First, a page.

Another 200-odd mile round trip and another opportunity to reflect on what the C4 Cactus does best. After averaging close to 50mph for the duration, the trip computer displayed 70.5mpg. Realistically it’s important to knock a bit off that figure but, as I’m hardly an expert when it comes to economy motoring, I’m still happy to add that performance to my ‘things I like about the C4 Cactus’ list.
I mentioned previously that the C4 Cactus can roll a bit in the corners, but it’s not really an issue when you’re just ambling along. You’re reminded of the car’s comfort bias when you tackle those giant out of town roundabouts as you brace for the change in direction. If the alternative is a stiffer ride to ensure a flatter cornering trajectory then I’ll happily stick with the current arrangement thanks. Away from the retail sprawl, the car continues to deliver a solid balance of stability and comfort.
Recently I spent some time behind the wheel of a Citroën XM, which in isolation ticked plenty of boxes for this Citroën fanboy. Of equal interest in the context of living with a C4 Cactus was the realisation that, given all the C4’s 21st century quirky design touches and character, it shares more with the XM than I expected, despite the age gap.
The relaxed gait of big old Citroëns might be a cliché in motoring circles but, thanks to its plush seats and trick suspension, the XM really was more at home being gently guided rather than hustled at speed. Factor in its light yet accurate steering and the whole experience was one that has clearly influenced the Citroën engineers of today. In a world of superficial marketing messages it’s good to see some semblance of consistency of both message and intent from Citroën with its new cars. If you want something fast or ‘edgy’ then look elsewhere, but if you value comfort mixed with intriguing design, then you’ll find it here, just like I did with the XM and you would have with a GS or BX first time around.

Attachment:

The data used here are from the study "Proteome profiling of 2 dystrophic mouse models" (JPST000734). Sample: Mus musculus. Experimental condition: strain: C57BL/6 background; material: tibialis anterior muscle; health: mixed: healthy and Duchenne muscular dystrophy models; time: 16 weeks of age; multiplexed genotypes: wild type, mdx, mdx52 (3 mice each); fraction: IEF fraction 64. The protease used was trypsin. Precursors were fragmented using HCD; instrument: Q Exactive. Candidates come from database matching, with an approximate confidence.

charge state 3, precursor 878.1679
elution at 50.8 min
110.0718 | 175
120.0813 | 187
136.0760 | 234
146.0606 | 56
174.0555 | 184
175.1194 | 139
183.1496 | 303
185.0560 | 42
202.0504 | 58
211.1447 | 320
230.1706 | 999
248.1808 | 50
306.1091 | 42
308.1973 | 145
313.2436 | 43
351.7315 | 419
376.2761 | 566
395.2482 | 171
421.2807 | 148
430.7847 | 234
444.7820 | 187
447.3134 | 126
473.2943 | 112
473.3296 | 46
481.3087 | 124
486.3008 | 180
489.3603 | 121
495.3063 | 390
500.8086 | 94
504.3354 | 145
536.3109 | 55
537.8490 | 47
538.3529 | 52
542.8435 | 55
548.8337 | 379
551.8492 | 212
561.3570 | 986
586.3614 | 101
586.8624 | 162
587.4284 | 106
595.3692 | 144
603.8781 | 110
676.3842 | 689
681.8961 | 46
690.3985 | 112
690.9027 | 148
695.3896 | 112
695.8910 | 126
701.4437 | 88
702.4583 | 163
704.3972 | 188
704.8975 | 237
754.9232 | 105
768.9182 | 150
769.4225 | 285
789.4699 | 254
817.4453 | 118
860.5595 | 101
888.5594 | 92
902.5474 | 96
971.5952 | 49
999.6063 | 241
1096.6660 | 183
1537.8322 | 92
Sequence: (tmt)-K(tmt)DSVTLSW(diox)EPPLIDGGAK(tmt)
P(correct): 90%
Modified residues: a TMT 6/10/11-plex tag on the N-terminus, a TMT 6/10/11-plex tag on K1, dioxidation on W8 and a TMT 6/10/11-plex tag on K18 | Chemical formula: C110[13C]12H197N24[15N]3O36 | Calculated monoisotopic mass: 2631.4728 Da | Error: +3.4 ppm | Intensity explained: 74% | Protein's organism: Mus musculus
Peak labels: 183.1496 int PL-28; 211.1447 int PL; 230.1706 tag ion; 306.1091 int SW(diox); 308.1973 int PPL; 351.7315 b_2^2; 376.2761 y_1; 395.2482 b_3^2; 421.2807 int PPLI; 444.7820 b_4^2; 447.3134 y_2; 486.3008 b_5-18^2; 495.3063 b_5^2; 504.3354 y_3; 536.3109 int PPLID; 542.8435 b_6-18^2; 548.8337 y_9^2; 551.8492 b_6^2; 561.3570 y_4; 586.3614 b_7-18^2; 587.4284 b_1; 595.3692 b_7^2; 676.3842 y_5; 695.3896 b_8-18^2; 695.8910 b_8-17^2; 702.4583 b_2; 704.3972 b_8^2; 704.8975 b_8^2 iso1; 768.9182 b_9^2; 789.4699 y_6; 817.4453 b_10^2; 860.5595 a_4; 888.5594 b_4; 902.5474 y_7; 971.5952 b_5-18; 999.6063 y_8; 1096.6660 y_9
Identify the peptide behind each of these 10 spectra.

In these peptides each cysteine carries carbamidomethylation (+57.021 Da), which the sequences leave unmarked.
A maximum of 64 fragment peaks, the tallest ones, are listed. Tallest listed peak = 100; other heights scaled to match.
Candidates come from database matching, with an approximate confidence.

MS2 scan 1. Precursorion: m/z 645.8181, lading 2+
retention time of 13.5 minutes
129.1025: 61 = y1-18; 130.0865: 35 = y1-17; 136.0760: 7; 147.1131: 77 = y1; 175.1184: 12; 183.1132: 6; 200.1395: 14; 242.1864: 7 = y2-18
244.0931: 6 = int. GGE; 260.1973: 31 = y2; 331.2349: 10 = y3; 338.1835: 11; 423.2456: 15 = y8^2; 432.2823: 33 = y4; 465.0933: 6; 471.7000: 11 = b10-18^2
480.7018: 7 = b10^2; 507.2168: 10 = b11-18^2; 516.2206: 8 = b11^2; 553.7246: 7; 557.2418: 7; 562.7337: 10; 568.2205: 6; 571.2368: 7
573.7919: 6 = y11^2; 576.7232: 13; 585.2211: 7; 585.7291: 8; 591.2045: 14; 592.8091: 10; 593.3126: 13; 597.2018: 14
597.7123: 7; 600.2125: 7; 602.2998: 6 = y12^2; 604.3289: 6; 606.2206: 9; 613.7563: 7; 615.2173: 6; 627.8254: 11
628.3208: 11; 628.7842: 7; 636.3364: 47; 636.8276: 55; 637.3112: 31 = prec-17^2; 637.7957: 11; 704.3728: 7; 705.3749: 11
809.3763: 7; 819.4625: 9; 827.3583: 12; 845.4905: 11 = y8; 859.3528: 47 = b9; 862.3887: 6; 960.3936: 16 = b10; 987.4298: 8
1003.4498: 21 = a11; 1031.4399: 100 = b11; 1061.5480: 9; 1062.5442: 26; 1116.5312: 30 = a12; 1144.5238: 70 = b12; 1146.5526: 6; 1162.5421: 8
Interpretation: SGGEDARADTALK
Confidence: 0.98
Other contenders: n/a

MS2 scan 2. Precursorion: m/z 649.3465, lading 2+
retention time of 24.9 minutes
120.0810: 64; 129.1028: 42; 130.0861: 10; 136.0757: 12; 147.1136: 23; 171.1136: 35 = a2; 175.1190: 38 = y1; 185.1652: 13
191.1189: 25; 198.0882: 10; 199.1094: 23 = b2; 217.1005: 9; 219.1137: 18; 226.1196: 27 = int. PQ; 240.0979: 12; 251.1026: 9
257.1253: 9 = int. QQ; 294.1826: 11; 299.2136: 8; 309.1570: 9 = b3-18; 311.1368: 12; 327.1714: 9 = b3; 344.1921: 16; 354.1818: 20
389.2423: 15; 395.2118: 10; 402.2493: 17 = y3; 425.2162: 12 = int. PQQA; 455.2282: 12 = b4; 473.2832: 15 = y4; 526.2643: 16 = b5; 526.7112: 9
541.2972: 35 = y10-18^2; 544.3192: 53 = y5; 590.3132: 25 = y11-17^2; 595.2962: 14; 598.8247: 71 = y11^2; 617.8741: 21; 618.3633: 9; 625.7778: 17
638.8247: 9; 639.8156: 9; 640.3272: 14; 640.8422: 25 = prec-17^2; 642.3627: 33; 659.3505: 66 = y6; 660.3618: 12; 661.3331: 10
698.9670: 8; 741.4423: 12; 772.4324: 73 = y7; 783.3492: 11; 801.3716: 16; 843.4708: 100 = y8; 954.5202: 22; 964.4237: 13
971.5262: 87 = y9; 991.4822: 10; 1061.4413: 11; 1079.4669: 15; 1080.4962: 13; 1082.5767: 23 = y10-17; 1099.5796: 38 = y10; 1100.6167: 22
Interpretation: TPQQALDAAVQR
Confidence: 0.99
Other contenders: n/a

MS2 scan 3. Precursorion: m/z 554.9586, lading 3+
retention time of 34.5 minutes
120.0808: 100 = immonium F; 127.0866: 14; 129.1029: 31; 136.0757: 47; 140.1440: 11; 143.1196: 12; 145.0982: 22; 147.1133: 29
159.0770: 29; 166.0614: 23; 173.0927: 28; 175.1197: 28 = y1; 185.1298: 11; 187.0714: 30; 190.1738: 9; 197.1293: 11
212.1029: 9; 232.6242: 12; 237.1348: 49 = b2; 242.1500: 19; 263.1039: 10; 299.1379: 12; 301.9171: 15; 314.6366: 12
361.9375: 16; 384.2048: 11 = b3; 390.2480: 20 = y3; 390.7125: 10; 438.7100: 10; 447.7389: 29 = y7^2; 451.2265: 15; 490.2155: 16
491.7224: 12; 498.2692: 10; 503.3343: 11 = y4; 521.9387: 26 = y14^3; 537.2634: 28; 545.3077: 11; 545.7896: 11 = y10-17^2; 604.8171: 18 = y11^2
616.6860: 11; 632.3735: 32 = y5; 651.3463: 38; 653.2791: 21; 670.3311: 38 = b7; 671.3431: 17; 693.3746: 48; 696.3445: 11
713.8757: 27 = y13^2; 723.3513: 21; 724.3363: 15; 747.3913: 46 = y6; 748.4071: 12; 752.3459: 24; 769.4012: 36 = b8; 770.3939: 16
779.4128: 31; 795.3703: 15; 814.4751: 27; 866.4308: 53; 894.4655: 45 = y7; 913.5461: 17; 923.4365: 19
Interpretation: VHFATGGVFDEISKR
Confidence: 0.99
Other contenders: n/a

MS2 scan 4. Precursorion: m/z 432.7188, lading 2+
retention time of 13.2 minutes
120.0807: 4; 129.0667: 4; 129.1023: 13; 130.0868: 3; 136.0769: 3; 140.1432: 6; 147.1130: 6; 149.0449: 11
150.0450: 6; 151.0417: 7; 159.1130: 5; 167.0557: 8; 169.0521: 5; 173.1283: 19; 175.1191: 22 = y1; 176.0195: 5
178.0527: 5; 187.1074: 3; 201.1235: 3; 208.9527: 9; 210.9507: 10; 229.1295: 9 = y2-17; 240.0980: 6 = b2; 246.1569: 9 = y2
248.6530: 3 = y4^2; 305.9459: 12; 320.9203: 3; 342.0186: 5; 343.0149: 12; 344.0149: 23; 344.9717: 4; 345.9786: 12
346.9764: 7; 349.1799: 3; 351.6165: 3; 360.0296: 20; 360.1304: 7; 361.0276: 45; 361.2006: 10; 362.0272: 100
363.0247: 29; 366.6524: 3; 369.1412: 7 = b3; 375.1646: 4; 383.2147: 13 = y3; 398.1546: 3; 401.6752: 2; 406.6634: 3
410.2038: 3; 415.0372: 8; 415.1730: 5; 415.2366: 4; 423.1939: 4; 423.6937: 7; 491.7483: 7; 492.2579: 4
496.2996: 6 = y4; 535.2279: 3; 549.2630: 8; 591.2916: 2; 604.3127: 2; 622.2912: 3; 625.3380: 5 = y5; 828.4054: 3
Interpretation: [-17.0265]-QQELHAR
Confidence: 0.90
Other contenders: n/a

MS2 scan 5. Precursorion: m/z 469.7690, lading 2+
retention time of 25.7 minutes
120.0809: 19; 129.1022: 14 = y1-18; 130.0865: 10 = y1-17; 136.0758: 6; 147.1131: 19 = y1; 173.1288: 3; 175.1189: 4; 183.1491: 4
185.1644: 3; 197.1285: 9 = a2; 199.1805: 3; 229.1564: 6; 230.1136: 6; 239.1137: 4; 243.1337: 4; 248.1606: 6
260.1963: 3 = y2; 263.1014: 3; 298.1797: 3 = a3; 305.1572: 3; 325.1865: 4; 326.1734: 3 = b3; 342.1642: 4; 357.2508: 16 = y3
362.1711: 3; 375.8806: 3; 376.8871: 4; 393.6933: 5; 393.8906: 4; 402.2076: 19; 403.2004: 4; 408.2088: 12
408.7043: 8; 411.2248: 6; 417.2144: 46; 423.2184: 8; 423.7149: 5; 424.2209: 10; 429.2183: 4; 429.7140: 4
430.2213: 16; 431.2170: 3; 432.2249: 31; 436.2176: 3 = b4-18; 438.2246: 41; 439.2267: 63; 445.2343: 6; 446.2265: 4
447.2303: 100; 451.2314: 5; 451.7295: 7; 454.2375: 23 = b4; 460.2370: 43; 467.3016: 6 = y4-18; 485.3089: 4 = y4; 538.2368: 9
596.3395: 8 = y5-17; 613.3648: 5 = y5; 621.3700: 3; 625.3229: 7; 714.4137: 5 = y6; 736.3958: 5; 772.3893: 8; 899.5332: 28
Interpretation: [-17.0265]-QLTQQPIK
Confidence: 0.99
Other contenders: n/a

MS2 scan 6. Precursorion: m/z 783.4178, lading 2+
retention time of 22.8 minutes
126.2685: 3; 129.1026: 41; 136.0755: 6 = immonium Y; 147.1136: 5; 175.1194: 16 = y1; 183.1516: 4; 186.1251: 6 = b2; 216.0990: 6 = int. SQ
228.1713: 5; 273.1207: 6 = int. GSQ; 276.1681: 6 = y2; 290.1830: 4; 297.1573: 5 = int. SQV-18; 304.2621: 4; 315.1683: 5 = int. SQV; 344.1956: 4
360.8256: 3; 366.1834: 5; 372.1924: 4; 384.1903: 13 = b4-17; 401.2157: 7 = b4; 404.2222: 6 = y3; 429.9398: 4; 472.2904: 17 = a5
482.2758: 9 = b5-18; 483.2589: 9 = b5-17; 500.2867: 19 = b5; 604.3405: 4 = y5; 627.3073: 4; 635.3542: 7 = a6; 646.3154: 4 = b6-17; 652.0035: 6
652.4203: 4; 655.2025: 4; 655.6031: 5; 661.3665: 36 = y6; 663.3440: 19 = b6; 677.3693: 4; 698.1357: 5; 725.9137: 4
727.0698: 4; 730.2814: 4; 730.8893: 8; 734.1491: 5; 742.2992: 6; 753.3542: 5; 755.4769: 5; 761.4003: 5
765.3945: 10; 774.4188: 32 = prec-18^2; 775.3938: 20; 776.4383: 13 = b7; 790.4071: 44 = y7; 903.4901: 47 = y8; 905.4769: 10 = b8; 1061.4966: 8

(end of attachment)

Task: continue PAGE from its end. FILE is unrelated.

Anyway, enough rose-tinted reminiscing, as I’ll attempt to finish on a positive nod to modern technology. For all my occasional digs at Citroën’s sometimes frustrating infotainment system, I think I’ve finally made my peace with the C4’s touchscreen interface. For starters, the car’s reversing camera requires no direct input from me, but it’s proven many times to be a reliable and helpful aid, although the camera’s low resolution is a let-down in poor light.
And being a tech nerd, I continue to switch between the C4’s own music and navigation functions and the Android Auto equivalents. The latter’s less cluttered interface is the clear winner if you value ease of use, but the superior traffic jam function of Citroën’s own system has saved me from stewing in time-sapping jams numerous times. If I was in the XM I’d have to pass the time by pressing all of its buttons.
Date arrived 21st October 2018
Fuel economy 70.6mpg (combined) 60.6mpg (on test)
The car’s reversing camera isn’t the highest resolution, but I’ve grown to trust it, which is a big deal for a Luddite like me.
The days are thankfully getting longer, which means being less reliant on the C4’s headlights. Yes, they’re still weak.